other, with no other operations in between. The drivers bundle this functionality in so
you don’t have to take care of it yourself, generally calling it a “safe” write.

Tip #33: Always use safe writes in development
In development, you want to make sure that your application is behaving as you expect
and safe writes can help you with that. What sort of things could go wrong with a write?
A write could try to push something onto a non-array field, cause a duplicate key exception (trying to store two documents with the same value in a uniquely indexed field),
remove an _id field, or a million other user errors. You’ll want to know that the write
isn’t valid before you deploy.
One insidious error is running out of disk space: all of a sudden queries are mysteriously
returning less data. This one is tricky if you are not using safe writes, as free disk space
isn’t something that you usually check. I’ve often accidentally set --dbpath to the wrong
partition, causing MongoDB to run out of space much sooner than planned.
During development, there are lots of reasons that a write might not go through due
to developer error, and you’ll want to know about them.

Tip #34: Use w with replication
For important operations, you should make sure that the writes have been replicated
to a majority of the set. A write is not “committed” until it is on a majority of the servers
in a set. If a write has not been committed and network partitions or server crashes
36 | Chapter 4: Data Safety and Consistency

isolate it from the majority of the set, the write can end up getting rolled back. (It’s a
bit outside the scope of this tip, but if you’re concerned about rollbacks, I wrote a
post describing how to deal with it.)
w controls the number of servers that a response should be written to before returning
success. The way this works is that you issue getlasterror to the server (usually just
by setting w for a given write operation). The server notes where it is in its oplog (“I’m
at operation 123”) and then waits for w-1 slaves to have applied operation 123 to their
data set. As each slave writes the given operation, w is decremented on the master. Once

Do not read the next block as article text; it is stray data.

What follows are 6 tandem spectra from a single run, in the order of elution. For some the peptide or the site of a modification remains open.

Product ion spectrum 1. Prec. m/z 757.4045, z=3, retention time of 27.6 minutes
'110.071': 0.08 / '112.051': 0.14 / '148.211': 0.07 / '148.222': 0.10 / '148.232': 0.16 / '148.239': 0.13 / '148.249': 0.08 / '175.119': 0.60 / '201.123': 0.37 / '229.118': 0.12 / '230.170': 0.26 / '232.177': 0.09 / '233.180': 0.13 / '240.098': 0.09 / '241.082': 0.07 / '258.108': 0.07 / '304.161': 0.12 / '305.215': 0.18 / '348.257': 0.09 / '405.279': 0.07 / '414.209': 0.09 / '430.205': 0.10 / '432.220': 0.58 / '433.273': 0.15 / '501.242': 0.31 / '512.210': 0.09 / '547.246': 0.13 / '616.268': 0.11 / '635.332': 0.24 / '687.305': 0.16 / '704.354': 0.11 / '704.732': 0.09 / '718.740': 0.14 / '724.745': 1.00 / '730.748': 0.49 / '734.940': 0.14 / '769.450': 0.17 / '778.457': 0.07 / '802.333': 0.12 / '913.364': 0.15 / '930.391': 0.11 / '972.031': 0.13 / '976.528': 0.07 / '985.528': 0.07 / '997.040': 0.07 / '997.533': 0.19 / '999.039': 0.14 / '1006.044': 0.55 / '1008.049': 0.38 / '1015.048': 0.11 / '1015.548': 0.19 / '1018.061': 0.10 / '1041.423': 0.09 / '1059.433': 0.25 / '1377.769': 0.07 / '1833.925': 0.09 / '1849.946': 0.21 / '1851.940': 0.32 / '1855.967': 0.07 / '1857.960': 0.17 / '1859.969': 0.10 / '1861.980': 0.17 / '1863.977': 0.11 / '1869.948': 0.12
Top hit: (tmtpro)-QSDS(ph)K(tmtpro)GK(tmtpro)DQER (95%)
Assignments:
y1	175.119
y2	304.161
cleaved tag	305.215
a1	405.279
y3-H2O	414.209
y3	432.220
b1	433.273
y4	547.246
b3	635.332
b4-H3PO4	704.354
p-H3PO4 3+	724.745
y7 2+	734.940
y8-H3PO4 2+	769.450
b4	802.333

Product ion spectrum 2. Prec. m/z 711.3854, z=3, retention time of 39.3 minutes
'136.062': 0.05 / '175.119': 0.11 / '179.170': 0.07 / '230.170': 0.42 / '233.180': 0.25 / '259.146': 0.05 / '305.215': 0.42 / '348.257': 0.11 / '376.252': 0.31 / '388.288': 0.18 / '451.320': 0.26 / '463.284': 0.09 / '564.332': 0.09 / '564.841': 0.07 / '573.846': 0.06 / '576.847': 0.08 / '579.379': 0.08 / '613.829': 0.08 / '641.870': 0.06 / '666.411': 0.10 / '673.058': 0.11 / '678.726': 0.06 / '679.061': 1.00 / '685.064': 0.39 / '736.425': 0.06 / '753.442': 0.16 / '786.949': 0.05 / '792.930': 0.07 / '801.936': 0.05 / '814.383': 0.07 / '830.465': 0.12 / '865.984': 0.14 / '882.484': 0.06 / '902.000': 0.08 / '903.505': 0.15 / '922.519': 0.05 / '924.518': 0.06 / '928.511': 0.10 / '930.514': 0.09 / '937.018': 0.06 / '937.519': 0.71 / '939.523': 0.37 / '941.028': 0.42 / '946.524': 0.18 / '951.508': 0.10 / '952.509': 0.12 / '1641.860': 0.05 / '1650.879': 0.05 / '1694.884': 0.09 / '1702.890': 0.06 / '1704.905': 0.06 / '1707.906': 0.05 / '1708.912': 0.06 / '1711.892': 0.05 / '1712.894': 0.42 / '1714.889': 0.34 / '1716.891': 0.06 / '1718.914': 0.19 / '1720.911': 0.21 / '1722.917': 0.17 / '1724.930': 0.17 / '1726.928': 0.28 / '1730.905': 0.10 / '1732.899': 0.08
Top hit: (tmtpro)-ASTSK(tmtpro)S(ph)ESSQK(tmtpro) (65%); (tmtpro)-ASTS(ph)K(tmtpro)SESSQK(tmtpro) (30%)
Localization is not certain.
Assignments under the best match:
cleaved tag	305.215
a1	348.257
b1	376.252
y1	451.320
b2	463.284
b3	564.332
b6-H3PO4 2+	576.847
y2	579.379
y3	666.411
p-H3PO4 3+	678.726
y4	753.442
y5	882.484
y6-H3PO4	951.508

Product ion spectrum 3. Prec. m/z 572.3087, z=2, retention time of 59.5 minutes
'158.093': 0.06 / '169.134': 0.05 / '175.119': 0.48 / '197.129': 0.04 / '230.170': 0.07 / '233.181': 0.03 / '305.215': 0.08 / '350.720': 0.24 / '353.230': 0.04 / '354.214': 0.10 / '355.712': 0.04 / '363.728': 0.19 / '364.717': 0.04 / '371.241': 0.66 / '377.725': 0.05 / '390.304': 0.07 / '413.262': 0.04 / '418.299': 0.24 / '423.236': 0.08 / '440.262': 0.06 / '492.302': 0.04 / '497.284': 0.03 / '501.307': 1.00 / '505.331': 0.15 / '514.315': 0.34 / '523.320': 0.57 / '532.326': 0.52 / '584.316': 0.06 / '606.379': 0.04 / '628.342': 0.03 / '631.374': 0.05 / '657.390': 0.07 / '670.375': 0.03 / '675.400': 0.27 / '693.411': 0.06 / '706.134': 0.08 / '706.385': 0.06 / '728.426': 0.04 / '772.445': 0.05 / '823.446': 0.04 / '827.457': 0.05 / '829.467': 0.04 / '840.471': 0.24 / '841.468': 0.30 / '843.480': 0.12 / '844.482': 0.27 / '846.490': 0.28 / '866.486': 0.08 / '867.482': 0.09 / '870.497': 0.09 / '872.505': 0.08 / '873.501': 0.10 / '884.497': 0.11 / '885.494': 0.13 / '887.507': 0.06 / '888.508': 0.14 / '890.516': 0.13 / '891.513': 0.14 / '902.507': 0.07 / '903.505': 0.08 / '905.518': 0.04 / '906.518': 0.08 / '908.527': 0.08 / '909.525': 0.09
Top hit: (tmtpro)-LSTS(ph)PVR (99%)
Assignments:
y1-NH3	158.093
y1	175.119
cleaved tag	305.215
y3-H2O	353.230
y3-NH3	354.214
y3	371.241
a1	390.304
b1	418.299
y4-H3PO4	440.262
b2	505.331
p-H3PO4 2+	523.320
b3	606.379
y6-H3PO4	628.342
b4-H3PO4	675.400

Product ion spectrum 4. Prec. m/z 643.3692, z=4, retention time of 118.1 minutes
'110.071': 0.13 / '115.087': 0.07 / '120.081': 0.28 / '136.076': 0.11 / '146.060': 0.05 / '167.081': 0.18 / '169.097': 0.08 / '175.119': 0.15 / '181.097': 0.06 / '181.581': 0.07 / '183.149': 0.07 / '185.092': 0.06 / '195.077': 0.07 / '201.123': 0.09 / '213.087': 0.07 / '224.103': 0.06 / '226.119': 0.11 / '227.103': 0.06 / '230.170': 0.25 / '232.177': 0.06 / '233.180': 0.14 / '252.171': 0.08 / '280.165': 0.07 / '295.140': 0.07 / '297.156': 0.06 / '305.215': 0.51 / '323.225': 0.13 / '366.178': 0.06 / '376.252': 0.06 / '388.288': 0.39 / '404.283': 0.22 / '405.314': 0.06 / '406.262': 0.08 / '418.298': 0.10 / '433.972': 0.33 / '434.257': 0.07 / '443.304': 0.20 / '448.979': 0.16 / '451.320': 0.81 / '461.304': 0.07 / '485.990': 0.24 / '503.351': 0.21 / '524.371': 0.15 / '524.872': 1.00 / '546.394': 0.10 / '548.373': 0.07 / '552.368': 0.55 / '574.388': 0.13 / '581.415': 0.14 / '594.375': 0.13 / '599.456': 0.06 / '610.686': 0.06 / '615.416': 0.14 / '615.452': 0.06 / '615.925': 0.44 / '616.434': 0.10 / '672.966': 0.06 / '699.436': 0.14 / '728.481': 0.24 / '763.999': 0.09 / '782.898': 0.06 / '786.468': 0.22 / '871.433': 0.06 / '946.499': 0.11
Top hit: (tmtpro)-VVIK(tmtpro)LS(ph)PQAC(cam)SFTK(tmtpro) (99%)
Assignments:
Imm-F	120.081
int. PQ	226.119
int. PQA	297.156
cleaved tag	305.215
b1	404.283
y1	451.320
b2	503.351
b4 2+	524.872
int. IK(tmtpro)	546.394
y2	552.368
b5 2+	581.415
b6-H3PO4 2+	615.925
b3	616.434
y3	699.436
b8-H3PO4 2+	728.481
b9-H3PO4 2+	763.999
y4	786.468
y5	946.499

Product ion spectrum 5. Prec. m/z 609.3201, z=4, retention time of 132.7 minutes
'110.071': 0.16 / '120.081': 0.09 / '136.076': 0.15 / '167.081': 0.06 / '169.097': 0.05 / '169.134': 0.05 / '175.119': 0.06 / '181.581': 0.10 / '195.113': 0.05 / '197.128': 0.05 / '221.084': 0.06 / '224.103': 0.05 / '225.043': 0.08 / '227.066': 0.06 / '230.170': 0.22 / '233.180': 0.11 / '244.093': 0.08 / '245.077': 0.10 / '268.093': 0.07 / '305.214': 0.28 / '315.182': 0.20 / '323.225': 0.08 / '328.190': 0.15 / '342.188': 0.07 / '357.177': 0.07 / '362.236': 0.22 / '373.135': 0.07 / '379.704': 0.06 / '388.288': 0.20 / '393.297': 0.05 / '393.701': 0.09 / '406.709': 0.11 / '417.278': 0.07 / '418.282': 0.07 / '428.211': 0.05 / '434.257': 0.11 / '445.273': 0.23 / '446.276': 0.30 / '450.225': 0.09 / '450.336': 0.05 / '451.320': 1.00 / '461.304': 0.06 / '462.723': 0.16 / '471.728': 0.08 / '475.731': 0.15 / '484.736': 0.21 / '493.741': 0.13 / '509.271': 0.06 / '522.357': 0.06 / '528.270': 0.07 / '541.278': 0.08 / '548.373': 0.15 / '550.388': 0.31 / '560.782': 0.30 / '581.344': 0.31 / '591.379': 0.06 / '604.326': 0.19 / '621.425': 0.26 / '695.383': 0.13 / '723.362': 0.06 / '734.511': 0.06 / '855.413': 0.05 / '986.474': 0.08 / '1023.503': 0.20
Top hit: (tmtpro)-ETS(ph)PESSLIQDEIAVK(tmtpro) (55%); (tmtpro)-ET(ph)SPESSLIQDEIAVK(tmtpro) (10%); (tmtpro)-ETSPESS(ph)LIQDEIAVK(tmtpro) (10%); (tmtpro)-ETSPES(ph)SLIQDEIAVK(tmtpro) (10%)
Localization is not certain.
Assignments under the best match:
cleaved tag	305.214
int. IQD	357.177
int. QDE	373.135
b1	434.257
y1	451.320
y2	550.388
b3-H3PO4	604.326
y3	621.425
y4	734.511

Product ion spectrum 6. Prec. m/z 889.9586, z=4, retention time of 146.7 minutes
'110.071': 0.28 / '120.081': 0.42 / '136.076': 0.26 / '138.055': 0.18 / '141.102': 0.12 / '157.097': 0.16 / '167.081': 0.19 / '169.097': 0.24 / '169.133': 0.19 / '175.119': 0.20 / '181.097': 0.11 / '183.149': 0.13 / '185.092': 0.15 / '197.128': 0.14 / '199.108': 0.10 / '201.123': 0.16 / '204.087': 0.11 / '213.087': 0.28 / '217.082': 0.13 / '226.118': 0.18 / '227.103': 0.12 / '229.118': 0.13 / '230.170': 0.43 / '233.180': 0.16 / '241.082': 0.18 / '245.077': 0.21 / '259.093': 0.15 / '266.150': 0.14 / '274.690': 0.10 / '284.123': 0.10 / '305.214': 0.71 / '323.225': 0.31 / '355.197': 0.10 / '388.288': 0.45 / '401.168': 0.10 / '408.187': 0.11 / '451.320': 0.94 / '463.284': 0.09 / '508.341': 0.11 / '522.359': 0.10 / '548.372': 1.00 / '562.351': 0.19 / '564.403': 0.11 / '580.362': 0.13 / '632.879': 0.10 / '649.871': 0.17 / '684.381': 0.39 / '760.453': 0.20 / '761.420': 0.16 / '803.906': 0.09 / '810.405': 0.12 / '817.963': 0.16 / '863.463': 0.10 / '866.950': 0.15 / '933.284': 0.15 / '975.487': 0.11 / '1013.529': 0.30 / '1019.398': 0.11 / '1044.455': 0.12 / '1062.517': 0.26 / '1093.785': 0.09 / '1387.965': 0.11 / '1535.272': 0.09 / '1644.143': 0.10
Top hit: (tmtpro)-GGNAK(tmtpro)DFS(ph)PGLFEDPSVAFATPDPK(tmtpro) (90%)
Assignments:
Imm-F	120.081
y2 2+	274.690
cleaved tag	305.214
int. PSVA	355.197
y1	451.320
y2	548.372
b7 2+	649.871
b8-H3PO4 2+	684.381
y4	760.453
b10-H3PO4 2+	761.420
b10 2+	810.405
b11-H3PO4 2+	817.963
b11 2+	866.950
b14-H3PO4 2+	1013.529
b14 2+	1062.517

w is 0, getlasterror returns success.

Note that, because the replication always writes operations in order, various servers in
your set might be at different “points in history,” but they will never have an inconsistent data set. They will be identical to the master a minute ago, a few seconds ago, a
week ago, etc. They will not be missing random operations.
This means that you can always make sure num-1 slaves are synced up to the master by
running:
> db.runCommand({"getlasterror" : 1, "w" : num})

So, the question from an application developer’s point-of-view is: what do I set w to?
As mentioned above, you need a majority of the set for a write to truly be “safe.” However, writing to a minority of the set can also have its uses.
If w is set to a minority of servers, it’s easier to accomplish and may be “good enough.”
If this minority is segregated from the set through network partition or server failure,
the majority of the set could elect a new primary and not see the operation that was
faithfully replicated to w servers. However, if even one of the members that received the
write was not segregated, the other members of the set would sync up to that write
before electing a new master.
If w is set to a majority of servers and some network partition occurs or some servers
go down, a new master will not be able to be elected without this write. This is a
powerful guarantee, but it comes at the cost of w being less likely to succeed: the more
servers needed for success, the less likely the success.

Tip #35: Always use wtimeout with w
Suppose you have a three-member replica set (one primary and two secondaries) and
want to make sure that your two slaves are up-to-date with the master, so you run:
> db.runCommand({"getlasterror" : 1, "w" : 2})

But what if one of your secondaries is down? MongoDB doesn’t sanity-check the number of secondaries you put: it’ll happily wait until it can replicate to 2, 20, or 200 slaves
(if that’s what w was).

Tip #35: Always use wtimeout with w | 37

Thus, you should always run getlasterror with the wtimeout option set to a sensible
value for your application. wtimeout gives the number of milliseconds to wait for slaves
to report back and then fails. This example would wait 100 milliseconds:
> db.runCommand({"getlasterror" : 1, "w" : 2, "wtimeout" : 100})

Note that MongoDB applies replicated operations in order: if you do writes A, B, and
C on the master, these will be replicated to the slave as A, then B, then C. Suppose you
have the situation pictured in Figure 4-3. If you do write N on master and call
getlasterror, the slave must replicate writes E-N before getlasterror can report success.
Thus, getlasterror can significantly slow your application if you have slaves that are